Yes. It is also very tangential to my question about the architecture of this. If CI moves entirely into/out of WMCS all of this becomes moot because in the former case it is architecturally more correct to talk to resources in its WMCS project and in the latter it can just use blubberoid.discovery.wmnet

For Blubberoid, worse case scenario is we setup another instance in the WMCS support network. IT would then be reachable by WMCS instances (but not by production).

I think you mean the CI project (or any project for that matter). WMCS support network is NFS hosts and labsdbs/lamon hosts

As SREs I don't think we would like to expose a public service that is not going to receive any traffic any time soon, mostly for operational and complexity reasons. I guess we don't really have that need yet, do we?

But that is exactly the point of this task? Open the service to the outside world so we can start using it. Instances on WMCS can not reach production internal network (10.0.0.0/8), they get out via PAT/NAT and are considered to be just like any internet traffic (== untrusted).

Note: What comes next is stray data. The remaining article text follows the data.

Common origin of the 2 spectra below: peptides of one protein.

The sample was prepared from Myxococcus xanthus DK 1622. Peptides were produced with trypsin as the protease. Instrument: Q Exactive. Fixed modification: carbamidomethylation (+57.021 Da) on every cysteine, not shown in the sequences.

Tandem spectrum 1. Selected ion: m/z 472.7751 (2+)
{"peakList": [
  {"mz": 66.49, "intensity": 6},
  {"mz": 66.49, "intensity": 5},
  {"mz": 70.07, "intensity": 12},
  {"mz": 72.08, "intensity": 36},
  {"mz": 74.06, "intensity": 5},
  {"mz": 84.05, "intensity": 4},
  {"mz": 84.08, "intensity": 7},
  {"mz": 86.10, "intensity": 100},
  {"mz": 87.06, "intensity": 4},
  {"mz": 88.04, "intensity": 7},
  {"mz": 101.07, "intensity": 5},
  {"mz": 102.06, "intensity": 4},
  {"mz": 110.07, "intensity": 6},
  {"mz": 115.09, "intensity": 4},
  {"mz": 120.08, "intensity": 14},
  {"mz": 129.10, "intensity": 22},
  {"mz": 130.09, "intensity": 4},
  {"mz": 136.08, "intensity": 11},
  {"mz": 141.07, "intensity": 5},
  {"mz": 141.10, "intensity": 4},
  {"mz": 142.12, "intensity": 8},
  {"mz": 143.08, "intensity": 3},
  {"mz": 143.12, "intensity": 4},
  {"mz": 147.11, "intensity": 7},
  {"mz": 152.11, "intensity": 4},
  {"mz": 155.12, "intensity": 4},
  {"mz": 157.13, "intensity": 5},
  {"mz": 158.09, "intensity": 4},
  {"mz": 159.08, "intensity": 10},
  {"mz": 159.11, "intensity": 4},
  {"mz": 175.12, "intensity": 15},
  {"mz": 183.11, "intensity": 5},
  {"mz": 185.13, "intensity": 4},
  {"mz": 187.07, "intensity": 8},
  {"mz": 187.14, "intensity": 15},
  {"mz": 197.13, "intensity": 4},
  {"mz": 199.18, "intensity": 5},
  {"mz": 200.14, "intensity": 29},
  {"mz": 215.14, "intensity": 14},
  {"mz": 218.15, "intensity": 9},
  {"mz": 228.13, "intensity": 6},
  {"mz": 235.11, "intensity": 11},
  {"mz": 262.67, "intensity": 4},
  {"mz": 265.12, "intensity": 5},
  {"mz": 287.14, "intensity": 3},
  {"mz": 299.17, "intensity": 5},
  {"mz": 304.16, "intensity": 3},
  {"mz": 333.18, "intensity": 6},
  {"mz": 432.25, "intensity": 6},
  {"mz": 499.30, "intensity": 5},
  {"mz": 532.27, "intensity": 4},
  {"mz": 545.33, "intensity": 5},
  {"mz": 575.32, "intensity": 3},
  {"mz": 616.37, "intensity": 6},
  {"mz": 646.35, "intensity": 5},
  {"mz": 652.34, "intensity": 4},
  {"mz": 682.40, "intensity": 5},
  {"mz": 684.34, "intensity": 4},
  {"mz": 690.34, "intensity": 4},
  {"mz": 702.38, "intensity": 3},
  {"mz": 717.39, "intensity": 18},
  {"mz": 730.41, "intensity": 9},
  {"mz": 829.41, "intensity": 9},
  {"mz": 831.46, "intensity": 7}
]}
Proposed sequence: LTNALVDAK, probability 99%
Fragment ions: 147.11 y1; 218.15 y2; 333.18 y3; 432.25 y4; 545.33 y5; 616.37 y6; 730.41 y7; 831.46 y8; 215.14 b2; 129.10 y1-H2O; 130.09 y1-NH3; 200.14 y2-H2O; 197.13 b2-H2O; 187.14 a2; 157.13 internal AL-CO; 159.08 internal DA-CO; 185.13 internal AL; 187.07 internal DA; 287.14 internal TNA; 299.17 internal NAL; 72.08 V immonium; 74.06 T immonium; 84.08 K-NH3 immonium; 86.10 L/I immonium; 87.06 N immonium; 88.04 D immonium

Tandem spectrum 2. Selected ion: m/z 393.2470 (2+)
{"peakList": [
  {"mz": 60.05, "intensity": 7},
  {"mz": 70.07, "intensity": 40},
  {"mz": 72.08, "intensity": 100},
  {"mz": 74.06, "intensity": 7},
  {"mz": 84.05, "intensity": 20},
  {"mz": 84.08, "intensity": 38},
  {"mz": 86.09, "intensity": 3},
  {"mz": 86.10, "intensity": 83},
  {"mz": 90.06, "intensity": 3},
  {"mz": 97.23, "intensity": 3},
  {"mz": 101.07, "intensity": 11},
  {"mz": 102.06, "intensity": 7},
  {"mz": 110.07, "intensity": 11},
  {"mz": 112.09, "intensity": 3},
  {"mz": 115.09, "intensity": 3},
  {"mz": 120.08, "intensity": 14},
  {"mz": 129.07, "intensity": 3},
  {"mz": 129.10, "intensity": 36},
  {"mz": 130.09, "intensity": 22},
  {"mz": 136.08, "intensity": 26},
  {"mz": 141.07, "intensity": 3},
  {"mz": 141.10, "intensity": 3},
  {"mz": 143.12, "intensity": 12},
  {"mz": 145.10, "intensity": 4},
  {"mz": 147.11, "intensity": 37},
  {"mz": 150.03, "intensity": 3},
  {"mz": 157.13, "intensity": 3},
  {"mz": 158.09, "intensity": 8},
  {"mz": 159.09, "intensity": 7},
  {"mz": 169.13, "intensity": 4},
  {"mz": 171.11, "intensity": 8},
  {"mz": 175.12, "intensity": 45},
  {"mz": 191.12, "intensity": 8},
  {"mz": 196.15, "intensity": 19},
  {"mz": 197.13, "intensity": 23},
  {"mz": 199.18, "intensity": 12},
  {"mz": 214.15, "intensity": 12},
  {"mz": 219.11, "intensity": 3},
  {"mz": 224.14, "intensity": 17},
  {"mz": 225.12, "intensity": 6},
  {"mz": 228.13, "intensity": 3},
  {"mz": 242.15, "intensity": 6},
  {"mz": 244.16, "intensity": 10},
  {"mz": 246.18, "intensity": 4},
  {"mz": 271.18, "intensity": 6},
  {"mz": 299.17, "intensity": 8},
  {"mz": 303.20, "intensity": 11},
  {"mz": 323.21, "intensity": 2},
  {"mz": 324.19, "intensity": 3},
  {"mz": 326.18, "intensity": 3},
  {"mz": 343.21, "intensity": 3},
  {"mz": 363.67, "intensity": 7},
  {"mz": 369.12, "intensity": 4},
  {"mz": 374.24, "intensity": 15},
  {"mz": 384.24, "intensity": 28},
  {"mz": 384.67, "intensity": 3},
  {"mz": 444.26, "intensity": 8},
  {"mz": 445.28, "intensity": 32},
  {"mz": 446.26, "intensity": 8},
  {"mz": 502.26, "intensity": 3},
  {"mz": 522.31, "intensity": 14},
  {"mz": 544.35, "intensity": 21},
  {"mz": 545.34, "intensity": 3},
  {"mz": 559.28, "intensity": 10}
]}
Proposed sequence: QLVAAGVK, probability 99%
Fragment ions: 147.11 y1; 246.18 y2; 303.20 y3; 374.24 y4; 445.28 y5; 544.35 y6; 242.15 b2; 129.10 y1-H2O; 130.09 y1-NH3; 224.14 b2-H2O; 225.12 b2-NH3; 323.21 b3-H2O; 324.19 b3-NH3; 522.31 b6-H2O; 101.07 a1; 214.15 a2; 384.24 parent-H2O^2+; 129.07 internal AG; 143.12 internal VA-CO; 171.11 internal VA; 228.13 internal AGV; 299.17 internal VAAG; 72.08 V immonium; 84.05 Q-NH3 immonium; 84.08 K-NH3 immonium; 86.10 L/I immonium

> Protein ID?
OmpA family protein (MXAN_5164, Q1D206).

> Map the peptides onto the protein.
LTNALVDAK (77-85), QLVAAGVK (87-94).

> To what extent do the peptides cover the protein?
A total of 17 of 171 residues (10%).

Is it? Cause I gather that it is specifically for CI. In which case an instance in CI is architecturally a better construct.

I may have been working under a certain set of assumptions when filing this task—that it was possible/OK to open up traffic from WMCS to this host in .wmnet—so let me try to back up and just clarify the use cases as I see them.

We have two use cases for blubberoid. One serves our deployment pipeline running in CI, allowing it to generate Dockerfiles for image builds. The second use case is for developers to make the same use of it, building images locally for testing, though exact tooling for this is still only conceptual. Perhaps most importantly, there's an overarching requirement for these two use cases that image building is as consistent as possible in the different environments.